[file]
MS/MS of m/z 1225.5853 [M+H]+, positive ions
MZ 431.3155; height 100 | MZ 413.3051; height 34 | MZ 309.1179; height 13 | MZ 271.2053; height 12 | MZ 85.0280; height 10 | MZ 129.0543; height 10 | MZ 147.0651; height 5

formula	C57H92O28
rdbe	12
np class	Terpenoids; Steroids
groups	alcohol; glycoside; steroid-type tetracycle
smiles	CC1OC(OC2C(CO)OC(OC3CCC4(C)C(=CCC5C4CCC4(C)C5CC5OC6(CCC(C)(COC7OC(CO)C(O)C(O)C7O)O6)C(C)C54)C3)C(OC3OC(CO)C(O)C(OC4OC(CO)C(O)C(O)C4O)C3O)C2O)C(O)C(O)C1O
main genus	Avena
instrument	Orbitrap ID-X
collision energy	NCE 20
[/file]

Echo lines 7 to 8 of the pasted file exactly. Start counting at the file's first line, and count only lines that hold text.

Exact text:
smiles	CC1OC(OC2C(CO)OC(OC3CCC4(C)C(=CCC5C4CCC4(C)C5CC5OC6(CCC(C)(COC7OC(CO)C(O)C(O)C7O)O6)C(C)C54)C3)C(OC3OC(CO)C(O)C(OC4OC(CO)C(O)C(O)C4O)C3O)C2O)C(O)C(O)C1O
main genus	Avena